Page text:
God answers all our prayers; but his answer may not be what we asked for
■ By Rhonda Tretsven / Contributed
As a child, I learned to pray before I went to sleep every night. I was taught to thank God for all that had occurred that day and what I wanted for friends and family. The image to whom I was praying looked a lot like the white-bearded older gentleman depicted in Michelangelo’s “The Creation of Adam” on the ceiling of the Sistine Chapel. This is the painting where God’s index finger is trying to touch Adam’s finger. It always helps to know who you are talking to.
Over the course of my lifetime there have been disappointments, which I understand we all have experienced at one time or another. So often I prayed for things to be resolved or an outcome to be changed. It was at these times I felt ignored. “Hello, hello God? Are you there?” I often wondered, “Can I really talk to God? And does “he” really hear me?”
Yes, the divine did hear me or rather I should say, God is good, 365, 24/7. However, it was me who was not listening. You see, I was married to an outcome – an idea that I felt was the way it had to be, an absolute of the truth, my story. After all, I gave the creator of all-that-is my explicit instructions in FULL detail of my concerns and needs and how it was going to turn out in the end. Right? Oh so wrong. What I was asking the divine is to take care of whatever it was but not trusting the process to be for the highest good either for myself or the situation. I didn’t let it go and worse yet, I put doubt on it because I could not trust with a full heart.
Years ago, as a newly-minted minister, I received a phone call from a congregant whose daughter was seriously ill. I prayed with the family for their daughter’s return to health. The outcome, after several weeks, was that the child died. The parents could not understand why God would take their daughter. We prayed, didn’t the divine hear our prayer?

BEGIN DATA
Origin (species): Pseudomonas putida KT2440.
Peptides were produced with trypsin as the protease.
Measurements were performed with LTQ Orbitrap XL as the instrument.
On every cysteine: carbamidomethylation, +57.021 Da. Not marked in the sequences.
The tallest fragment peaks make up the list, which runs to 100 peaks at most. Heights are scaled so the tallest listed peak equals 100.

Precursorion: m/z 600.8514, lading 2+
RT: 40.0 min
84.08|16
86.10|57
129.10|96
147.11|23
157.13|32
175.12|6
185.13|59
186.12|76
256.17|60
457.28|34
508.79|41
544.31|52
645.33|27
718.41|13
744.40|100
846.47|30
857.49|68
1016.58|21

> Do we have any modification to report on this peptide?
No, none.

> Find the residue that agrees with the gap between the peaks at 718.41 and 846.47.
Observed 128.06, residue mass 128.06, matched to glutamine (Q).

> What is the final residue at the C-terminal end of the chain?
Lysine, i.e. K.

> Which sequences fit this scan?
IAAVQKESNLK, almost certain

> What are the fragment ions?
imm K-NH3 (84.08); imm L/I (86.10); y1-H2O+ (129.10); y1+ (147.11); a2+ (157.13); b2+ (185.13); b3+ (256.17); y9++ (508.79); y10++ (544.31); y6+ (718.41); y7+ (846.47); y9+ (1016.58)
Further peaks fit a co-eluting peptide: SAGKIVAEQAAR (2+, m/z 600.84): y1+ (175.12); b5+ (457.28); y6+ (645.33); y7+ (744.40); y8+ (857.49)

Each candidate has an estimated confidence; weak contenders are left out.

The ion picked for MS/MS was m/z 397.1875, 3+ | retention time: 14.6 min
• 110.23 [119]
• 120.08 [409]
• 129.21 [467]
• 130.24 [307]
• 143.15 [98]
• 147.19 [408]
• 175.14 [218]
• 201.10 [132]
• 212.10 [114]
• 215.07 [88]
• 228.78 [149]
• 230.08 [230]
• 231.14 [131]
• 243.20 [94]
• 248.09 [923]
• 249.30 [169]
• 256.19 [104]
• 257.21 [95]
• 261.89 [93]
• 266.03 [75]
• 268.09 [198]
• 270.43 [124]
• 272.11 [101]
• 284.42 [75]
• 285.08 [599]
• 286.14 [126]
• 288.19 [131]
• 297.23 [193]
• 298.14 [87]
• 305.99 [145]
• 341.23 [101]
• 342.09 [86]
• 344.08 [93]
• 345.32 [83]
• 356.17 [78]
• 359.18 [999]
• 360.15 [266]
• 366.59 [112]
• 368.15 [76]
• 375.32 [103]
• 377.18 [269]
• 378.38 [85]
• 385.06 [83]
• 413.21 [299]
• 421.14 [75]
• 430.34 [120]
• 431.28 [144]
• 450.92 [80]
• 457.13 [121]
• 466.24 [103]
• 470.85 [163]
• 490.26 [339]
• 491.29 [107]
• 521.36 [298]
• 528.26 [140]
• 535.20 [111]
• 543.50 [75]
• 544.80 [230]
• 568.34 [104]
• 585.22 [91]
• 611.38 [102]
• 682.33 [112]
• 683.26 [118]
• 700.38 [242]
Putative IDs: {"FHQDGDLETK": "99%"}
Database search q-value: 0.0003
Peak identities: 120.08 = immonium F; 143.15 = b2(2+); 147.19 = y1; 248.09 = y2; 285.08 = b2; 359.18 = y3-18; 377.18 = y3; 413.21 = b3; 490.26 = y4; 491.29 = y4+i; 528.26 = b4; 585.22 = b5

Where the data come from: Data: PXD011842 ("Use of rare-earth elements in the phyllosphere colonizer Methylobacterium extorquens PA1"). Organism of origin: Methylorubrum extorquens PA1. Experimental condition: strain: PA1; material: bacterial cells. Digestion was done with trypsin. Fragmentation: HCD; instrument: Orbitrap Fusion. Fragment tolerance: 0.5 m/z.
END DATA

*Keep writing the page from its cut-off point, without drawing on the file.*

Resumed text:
Yes, but when we prayed for the health of the child, God said “Yes.” The truth of health for her (soul) was to step out of the human body of suffering and pain and into the light of infinite love. Love was the outcome of the request. It is often difficult to see love, but it is always present. Every life changing experience is an act of true love; however we may not always accept it as that. There is love even in tragedy.
The outcome of losing their daughter was that mom and dad decided to write children’s books about life situations for kids, like divorce, sickness and death – real-life tough discussions that parents can’t always have with their children.
So, what about life? Are you really sure that God hasn’t answered your request? What we want might not always look like what the divine desires for us, and God always wants more. The invitation is to review your prayer list and look at how things really turned out. What changed that opened you up to a better experience? I often refer to them as AFGO’s – another fine growth opportunity. We are stretched and not always in the direction we feel we want to go. Prayer changes things. What I understand is that I no longer ask “how,” I just accept and “know.”
A small plaque hangs in my kitchen on the wall over my sink given to me by a colleague, it reads, “God hears all prayers, sometimes he says “Yes”, sometimes he says “No”, sometimes he says, “ARE YOU KIDDING?!” and so it is…Amen.
Rev. Rhonda Tretsven is the senior minister at the Church of Religious Science, 40450 Stetson Ave. in Hemet, known about town as “The Domes.” She speaks the first three Sundays of the month.